In perusing my poetry shelves to see what was what, it occurred to me that, as a semi-regular feature, I could delve into the items found there and share a thought or two. So, the first couple of shelves consists of anthologies of Eastern or Eastern influenced verse, haiku, tanka, and traditional Chinese, Japanese, and Indian verse. In addition there are some modern anthologies of English and American verse in traditional forms, which brings us to the first item on the shelf, The Acorn Book of Contemporary Haiku, edited by Lucien Stryk and Kevin Bailey.

The first thing I realized about this book is that I must have purchased it on a London trip because it is going for ridiculous sums via amazon and has evidently never been published in the States. I bought it for 4.5 pounds, probably as a remainder at the Ulysses Bookshop near the British Museum.

I'm over halfway through the volume (so it goes for perusing part of this "project") and I have to say it is as fine a collection of contemporary haiku as I've run across. The hint of regret (have to say) I believe betrays the fact that I'm recommending something that is costly and difficult to get a hold of.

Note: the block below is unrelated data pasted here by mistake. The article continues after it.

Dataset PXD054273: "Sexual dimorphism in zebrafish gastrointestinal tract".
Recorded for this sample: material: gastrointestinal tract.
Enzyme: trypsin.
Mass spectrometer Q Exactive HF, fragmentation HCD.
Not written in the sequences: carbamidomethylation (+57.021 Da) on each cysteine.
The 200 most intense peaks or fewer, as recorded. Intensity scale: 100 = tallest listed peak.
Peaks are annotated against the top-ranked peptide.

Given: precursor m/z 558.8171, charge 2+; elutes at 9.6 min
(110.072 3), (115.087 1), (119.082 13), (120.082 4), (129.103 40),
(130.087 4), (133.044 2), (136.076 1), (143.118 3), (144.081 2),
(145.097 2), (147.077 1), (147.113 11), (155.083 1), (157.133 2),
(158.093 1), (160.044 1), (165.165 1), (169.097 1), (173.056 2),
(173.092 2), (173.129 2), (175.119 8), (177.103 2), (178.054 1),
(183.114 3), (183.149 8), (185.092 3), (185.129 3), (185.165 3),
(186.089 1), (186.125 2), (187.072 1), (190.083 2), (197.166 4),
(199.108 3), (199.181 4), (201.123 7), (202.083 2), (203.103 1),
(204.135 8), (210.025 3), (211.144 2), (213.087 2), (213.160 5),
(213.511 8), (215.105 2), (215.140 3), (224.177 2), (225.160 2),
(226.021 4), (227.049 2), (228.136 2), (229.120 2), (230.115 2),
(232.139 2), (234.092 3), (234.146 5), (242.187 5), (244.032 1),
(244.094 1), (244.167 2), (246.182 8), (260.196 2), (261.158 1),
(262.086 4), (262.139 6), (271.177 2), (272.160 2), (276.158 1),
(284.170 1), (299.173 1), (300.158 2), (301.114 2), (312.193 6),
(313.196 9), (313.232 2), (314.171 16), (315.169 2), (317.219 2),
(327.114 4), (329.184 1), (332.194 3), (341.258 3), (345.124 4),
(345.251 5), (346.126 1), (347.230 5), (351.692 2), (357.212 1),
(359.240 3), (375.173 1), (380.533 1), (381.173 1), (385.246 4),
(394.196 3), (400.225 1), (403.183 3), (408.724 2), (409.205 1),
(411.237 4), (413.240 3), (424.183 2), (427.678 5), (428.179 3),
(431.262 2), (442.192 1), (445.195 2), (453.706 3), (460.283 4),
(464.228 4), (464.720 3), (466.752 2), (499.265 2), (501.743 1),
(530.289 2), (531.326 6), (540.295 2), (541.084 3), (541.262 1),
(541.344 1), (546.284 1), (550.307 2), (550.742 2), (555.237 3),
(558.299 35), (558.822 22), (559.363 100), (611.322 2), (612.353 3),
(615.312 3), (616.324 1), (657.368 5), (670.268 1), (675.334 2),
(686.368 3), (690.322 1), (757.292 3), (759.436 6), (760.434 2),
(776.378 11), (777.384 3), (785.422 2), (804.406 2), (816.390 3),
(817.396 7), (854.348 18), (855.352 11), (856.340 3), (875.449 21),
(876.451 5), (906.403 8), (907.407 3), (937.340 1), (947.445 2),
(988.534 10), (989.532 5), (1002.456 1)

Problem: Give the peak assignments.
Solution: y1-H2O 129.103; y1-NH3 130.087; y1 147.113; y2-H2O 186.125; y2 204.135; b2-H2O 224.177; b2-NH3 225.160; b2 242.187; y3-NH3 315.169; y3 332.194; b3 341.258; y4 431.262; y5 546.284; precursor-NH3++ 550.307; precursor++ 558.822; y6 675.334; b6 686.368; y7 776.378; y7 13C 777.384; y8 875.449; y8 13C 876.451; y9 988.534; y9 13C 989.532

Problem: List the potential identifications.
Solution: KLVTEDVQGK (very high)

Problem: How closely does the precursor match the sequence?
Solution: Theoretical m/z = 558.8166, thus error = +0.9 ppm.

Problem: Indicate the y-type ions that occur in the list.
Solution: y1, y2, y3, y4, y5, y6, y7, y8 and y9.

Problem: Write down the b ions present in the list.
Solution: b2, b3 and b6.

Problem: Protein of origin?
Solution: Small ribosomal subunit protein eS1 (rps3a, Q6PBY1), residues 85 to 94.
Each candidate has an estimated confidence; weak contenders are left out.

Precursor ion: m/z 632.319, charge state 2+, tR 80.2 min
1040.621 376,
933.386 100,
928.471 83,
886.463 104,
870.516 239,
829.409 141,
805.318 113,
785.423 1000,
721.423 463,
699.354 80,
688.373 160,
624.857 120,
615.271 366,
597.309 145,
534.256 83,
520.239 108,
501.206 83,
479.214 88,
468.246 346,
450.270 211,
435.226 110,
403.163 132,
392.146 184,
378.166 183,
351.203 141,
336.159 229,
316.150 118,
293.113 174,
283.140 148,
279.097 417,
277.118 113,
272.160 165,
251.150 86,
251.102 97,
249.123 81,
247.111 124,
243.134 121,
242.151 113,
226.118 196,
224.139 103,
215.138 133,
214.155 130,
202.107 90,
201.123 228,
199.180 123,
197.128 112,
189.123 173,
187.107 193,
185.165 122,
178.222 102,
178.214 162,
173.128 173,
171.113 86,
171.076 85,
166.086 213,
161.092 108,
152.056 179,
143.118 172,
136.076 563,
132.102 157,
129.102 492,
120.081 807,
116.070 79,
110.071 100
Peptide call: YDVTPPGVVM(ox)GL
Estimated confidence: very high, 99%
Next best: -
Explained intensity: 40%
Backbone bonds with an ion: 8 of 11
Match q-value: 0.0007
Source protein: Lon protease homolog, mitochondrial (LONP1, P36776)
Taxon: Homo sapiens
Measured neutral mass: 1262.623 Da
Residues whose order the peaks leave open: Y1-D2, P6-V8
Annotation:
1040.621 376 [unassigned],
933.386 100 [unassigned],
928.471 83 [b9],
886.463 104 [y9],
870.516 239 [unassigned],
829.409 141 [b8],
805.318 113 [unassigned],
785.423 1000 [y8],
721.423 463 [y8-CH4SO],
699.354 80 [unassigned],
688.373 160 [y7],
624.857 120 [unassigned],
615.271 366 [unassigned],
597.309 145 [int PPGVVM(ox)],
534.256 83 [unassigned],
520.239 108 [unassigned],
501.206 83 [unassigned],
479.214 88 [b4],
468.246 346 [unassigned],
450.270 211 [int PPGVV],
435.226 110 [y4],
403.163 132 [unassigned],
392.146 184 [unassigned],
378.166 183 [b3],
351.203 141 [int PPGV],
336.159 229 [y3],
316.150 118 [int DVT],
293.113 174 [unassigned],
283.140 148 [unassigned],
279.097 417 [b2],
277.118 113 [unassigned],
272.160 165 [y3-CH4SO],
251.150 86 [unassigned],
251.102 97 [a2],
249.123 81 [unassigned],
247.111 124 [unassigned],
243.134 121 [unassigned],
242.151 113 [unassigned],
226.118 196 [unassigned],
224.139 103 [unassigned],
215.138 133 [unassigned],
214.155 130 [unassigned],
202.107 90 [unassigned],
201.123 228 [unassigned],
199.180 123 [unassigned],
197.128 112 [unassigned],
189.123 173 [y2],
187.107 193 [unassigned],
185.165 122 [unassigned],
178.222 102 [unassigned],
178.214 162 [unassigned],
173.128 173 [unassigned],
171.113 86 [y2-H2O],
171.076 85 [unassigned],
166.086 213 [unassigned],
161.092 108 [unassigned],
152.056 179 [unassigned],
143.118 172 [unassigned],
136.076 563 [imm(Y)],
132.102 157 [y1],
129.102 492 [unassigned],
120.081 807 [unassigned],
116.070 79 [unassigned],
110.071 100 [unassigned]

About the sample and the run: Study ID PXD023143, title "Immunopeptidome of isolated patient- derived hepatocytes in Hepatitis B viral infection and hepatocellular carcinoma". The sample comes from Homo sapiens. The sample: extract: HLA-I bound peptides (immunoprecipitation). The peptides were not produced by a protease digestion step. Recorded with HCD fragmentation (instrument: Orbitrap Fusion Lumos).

The volume's selection and tone bears all the earmarks of Stryk: poems stark, precise, and imagistic in nature. Stripped to the bone, the bones boiled, and placed out on large leaves, gleaming as they dry in the sun. Imagine my surprise when I ran smack into three poems that have graced past issues of Lilliput Review. Here they are:

The earth bears
even your sadness.
David Lindley

ancient headstones
the name and numbers
worn to murmurs.
William Hart


When the page was blank
no one thought, suddenly
a flower would appear.
David Lindley